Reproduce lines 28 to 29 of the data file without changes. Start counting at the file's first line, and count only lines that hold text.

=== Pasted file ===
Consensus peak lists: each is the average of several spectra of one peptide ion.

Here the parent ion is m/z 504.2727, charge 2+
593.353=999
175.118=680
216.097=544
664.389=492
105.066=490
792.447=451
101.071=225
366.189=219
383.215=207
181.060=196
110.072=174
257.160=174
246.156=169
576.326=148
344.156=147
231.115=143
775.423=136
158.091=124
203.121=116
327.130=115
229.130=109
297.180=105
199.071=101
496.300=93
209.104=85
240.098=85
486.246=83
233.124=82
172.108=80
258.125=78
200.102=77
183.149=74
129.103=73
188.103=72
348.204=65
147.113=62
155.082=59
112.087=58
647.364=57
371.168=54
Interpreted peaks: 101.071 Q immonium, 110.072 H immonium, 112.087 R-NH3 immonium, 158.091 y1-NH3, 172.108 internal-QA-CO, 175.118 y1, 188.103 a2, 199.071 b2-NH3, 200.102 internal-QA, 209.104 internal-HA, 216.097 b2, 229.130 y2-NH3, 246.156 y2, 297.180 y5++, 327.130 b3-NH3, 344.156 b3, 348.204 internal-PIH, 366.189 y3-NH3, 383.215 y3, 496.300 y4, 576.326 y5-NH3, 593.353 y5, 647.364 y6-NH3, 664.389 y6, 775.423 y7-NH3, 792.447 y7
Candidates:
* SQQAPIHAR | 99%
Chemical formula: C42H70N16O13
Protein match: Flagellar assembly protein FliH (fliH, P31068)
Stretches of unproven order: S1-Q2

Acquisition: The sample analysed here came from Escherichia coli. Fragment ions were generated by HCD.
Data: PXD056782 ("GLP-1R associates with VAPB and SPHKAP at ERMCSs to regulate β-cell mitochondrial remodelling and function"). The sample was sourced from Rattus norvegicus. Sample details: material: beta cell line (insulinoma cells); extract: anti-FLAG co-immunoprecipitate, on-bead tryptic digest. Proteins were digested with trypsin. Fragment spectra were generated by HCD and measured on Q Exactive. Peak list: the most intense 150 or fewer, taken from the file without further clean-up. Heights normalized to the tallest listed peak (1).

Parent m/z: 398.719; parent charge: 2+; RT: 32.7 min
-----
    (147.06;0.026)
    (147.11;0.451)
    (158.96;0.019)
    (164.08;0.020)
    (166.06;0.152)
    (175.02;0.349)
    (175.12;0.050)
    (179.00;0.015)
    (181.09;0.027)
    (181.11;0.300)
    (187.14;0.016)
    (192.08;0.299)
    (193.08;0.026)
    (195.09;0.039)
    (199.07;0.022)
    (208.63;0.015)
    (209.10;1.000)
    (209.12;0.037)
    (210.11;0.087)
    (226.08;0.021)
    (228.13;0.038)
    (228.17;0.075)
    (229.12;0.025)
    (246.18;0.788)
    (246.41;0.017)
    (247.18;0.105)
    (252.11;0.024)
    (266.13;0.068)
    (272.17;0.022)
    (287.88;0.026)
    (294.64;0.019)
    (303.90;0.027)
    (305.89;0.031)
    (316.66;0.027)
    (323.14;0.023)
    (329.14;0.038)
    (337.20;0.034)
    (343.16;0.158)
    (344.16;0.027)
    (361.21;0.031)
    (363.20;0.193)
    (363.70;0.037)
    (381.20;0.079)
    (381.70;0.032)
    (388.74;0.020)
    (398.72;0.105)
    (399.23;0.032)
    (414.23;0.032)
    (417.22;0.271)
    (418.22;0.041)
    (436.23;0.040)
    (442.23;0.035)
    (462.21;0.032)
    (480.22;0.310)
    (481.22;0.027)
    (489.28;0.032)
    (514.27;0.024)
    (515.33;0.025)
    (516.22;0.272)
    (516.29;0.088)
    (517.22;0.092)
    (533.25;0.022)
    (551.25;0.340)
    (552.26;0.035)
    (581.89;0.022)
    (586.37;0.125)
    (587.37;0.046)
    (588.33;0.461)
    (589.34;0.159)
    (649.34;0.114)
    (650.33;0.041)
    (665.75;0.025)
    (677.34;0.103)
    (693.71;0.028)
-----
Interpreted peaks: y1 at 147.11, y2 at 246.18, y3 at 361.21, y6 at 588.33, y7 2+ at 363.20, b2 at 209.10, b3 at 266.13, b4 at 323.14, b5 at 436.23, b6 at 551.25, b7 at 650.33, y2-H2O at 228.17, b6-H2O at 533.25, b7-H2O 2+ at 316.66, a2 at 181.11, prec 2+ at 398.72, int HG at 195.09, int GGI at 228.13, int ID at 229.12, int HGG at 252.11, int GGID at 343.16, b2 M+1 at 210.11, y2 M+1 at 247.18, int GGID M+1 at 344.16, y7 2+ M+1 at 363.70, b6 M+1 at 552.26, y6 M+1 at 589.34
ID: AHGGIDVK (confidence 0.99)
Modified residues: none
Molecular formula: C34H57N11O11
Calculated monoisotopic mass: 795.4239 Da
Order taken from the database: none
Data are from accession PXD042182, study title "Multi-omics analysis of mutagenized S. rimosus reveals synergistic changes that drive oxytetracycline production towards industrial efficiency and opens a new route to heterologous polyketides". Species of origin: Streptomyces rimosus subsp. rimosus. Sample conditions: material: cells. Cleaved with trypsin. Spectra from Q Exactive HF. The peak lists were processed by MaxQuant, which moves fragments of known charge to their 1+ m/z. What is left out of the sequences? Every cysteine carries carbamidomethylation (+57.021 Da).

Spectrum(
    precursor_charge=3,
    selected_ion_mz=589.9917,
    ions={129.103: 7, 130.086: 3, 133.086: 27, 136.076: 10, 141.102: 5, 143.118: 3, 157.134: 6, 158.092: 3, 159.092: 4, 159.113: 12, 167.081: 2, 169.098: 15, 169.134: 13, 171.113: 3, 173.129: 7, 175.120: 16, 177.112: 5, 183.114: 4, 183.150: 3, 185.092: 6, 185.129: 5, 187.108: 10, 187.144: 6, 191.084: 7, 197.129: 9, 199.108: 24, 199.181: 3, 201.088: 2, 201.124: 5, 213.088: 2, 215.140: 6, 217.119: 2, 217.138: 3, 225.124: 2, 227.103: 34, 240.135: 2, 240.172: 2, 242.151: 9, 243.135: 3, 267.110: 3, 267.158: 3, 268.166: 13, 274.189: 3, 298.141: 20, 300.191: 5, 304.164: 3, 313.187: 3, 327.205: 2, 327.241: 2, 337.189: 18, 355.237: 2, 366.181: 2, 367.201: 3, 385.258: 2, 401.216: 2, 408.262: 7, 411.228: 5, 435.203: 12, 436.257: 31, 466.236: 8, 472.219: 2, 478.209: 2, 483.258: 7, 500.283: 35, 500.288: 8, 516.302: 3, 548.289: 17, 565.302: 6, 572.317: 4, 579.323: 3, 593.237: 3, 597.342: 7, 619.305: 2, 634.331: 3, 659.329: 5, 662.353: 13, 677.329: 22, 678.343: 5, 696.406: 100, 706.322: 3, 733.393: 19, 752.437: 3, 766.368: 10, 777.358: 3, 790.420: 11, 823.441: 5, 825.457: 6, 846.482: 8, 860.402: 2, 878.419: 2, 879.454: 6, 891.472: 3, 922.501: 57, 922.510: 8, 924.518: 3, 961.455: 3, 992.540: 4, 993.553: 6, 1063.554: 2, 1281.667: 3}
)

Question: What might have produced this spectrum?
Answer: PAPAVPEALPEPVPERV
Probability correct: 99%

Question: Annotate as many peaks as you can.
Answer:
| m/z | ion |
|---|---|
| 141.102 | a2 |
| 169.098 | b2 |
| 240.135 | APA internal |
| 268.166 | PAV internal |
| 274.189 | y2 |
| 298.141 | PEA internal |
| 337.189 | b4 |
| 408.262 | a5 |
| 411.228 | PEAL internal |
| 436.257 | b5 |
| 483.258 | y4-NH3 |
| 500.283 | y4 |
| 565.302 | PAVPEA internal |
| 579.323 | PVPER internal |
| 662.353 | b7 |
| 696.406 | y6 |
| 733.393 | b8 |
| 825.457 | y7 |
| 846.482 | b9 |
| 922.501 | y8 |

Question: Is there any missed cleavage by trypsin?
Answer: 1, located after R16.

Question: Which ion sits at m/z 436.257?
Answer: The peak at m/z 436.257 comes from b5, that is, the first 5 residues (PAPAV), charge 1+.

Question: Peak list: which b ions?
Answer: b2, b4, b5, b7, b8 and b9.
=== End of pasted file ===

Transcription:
240.098=85
486.246=83